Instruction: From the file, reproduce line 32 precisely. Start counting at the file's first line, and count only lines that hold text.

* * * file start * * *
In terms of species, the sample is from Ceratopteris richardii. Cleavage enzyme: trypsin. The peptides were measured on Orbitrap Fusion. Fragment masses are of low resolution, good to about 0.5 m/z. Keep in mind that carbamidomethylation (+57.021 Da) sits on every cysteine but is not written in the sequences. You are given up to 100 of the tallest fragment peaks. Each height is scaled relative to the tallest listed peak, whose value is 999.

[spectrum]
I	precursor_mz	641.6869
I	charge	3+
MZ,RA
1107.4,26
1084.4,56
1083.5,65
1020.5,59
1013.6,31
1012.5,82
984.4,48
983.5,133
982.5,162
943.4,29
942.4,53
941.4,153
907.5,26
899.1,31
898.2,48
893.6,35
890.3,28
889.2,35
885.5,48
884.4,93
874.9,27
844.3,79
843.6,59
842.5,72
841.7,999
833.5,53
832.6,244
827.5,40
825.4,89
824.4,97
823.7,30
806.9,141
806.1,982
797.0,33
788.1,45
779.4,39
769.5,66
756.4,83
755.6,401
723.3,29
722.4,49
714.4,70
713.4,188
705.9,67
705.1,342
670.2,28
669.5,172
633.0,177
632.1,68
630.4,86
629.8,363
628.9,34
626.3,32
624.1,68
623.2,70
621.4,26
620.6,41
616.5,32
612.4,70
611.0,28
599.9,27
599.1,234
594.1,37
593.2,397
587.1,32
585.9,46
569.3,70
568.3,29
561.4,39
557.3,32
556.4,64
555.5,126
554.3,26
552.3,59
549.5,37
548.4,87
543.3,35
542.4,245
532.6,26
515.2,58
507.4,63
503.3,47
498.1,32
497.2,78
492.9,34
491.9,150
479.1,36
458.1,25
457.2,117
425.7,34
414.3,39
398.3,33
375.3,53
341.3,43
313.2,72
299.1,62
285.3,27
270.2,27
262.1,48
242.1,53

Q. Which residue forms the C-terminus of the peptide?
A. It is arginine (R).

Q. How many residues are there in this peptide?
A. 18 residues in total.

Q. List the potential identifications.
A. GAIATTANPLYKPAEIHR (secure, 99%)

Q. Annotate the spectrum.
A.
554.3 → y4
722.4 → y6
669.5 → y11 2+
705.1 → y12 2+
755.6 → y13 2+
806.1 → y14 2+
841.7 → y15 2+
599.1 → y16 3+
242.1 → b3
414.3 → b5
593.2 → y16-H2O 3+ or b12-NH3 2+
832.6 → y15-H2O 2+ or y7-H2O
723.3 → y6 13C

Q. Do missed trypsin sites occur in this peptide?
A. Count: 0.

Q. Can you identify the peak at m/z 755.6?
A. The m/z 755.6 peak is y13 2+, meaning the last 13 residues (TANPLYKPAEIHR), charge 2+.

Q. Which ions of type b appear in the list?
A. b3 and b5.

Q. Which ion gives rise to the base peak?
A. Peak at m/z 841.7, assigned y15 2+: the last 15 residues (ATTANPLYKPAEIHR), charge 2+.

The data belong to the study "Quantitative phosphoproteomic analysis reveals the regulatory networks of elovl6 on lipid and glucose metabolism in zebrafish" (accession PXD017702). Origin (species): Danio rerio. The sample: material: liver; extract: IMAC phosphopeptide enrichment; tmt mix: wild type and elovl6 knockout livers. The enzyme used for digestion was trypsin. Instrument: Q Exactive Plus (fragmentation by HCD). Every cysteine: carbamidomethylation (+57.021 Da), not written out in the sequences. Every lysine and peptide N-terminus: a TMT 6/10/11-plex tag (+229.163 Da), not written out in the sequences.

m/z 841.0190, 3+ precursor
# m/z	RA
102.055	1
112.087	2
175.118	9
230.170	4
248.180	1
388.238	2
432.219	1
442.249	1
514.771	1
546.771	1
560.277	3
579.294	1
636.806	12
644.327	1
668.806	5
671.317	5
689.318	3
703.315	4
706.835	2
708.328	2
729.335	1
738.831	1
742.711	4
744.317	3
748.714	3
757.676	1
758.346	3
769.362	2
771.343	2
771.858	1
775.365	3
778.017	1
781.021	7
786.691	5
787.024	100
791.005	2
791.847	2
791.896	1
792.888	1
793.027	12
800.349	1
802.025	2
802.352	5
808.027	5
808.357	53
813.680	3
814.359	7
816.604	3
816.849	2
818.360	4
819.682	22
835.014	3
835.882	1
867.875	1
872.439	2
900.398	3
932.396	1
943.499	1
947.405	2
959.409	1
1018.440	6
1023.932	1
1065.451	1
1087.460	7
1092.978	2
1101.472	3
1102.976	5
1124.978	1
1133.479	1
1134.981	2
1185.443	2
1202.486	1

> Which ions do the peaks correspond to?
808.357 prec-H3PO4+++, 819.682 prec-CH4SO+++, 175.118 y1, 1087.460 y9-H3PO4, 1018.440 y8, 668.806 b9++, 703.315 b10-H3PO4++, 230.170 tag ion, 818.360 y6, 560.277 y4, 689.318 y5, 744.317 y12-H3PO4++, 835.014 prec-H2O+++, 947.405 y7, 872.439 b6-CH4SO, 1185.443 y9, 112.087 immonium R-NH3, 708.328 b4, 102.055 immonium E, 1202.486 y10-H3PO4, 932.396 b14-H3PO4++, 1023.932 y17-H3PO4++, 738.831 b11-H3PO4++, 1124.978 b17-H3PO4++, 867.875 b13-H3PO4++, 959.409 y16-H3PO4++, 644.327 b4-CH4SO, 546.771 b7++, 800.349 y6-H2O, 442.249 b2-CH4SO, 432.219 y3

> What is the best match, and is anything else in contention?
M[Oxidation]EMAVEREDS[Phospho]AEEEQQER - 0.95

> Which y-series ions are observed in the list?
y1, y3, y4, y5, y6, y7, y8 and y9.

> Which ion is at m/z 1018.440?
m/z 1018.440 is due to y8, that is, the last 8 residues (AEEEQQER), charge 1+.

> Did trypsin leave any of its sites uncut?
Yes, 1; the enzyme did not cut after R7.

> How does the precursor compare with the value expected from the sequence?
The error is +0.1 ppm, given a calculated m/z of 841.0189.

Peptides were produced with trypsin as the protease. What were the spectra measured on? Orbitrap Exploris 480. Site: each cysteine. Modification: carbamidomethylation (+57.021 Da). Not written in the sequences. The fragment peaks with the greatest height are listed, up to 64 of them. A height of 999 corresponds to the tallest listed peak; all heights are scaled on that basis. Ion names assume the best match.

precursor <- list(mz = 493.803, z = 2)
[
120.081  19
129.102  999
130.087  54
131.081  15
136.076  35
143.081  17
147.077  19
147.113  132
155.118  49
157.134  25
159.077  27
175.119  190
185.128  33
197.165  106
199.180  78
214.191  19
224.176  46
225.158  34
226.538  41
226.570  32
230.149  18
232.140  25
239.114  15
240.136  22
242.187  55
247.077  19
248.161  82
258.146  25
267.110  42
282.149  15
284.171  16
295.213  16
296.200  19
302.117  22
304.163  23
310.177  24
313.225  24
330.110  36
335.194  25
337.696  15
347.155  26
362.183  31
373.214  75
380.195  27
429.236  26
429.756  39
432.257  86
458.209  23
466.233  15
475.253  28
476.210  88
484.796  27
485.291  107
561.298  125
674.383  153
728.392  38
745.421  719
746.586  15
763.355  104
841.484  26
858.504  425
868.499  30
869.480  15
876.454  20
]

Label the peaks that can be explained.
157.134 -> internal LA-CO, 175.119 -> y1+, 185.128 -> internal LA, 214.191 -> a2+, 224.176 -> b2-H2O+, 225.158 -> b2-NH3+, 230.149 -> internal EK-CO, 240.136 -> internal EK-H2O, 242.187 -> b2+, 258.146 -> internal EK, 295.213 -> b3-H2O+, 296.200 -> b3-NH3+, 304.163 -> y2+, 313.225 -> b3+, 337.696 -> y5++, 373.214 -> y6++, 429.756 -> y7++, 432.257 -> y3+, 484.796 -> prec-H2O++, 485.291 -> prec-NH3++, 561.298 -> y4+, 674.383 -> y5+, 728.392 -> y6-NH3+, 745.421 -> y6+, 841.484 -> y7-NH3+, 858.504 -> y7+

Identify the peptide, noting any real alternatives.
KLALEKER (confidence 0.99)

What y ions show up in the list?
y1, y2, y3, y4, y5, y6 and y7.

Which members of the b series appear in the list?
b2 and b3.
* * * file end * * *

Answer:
832.6,244